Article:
Do Plug-In Pest Repellents Really Keep Mice Out Of Your Home?

Nobody wants to see mice scurrying around their home, leaving droppings and potentially spreading diseases. For this reason, many homeowners will stop at nothing to remove them — even resorting to electric ultrasonic devices as part of the purging plan. Unfortunately, when it comes to ridding a home of mice, plug-in pest repellents rarely deliver the desired results.

Plug-in pest repellents emit continuous high-frequency sounds designed to irritate and dissuade insects and rodents from entering your home. Once the device is inserted into an outlet it releases electronic frequencies between 20,000 hertz and 65,000 hertz depending on make and model. In theory, the ultrasonic noise triggers a seizure response in mice and eventually drives them out of your house. According to the National Institutes of Health, humans only detect sounds ranging from about 20 hertz to 20,000 hertz. Consequently, the noise generated by plug-in repellents is inaudible and safe for homeowners and families. 

Why they don't work

Advertising strategies for plug-in pest repellents tout their convenience, chemical-free composition, and safety to humans. But, it begs the question: Are plug-in pest repellents too good to be true? The simple answer is yes. In fact, in 2001, the Federal Trade Commission (FTC) formally warned more than 60 plug-in pest-repellent manufacturers and retailers against promoting the benefits and effectiveness of ultrasonic products.

Following their review process, FTC researchers concluded that no scientific evidence existed to support the companies' assertations that high-frequency sounds mitigated mice infestations. At best, the FTC found the electronic devices worked temporarily until mice became accustomed to the sound and returned to nesting in homeowners' living spaces.

Similar results were found by researchers at the University of Arizona after assessing several studies testing claims made by plug-in pest-repellent manufacturers. One study in particular specifically examined the placement of ultrasonic devices and their efficacy in discouraging mice from accessing reliable food sources. Researchers found mice only had a mild aversion to high-frequency noise when the sound waves were unobstructed. However, since ultrasonic emissions cannot penetrate walls or furniture, the results of obstructed sounds showed no effectiveness.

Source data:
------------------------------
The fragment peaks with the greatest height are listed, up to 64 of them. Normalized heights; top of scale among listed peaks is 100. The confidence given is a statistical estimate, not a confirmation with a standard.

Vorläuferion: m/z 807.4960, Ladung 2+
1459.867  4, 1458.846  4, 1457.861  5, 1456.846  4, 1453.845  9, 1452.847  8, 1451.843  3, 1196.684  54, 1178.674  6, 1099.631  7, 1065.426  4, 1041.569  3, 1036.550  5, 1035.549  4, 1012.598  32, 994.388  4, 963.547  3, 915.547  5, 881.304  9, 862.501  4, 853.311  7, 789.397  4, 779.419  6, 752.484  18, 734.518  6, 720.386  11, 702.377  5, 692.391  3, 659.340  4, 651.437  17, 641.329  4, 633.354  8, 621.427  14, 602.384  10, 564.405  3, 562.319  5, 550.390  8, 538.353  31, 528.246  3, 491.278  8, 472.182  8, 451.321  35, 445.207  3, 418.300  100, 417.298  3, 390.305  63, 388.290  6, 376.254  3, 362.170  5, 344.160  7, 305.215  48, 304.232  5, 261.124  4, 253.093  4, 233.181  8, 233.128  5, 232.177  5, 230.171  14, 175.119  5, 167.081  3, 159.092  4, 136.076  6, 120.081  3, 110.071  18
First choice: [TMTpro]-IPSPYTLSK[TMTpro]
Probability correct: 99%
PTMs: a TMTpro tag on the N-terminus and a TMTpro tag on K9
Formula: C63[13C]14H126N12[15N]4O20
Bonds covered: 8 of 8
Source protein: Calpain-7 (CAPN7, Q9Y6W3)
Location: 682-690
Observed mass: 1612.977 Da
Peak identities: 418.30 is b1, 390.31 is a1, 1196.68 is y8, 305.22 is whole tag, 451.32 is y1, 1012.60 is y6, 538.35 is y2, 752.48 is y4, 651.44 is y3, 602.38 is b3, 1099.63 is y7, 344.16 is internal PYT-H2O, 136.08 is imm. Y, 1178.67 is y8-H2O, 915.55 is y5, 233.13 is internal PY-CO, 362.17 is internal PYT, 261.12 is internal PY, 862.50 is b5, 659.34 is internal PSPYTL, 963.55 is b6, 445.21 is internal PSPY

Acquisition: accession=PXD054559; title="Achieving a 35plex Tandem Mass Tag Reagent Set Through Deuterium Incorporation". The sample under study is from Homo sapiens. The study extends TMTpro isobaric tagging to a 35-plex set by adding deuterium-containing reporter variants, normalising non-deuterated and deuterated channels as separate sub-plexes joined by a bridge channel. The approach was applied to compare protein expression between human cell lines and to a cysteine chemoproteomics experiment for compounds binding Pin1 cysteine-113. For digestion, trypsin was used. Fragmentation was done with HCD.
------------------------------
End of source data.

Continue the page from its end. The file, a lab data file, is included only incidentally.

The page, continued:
Alternatives to plug-in repellents

Mice are the ultimate unwanted house guests. They contaminate your food and clothing with their urine and droppings, in addition to damaging insulation, furniture, and appliances with their aggressive gnawing. If your rodent infestation is particularly severe, consider hiring professional pest control. Expert inspectors will be able to assess your entire property and identify items around your home that may act as a welcome mat to rodents, such as holes in your walls and cracks in the foundation. Pest pros can also offer ways to get rid of mice humanely.

If you choose to tackle your mice problem solo, start by getting rid of their source of sustenance. Don't leave food out on countertops or allow dirty dishes to pile up in the sink. Likewise, it's a good idea to store pet food in tightly sealed containers. Water also attracts mice, so it's important to eliminate leaks and drain any areas of standing water. Finally, it may seem like a no-brainer, but don't leave windows and doors wide open — broken, detached, and deteriorating doors and windows, as well as torn screens, are equally inviting to rodents looking to make a home in your home.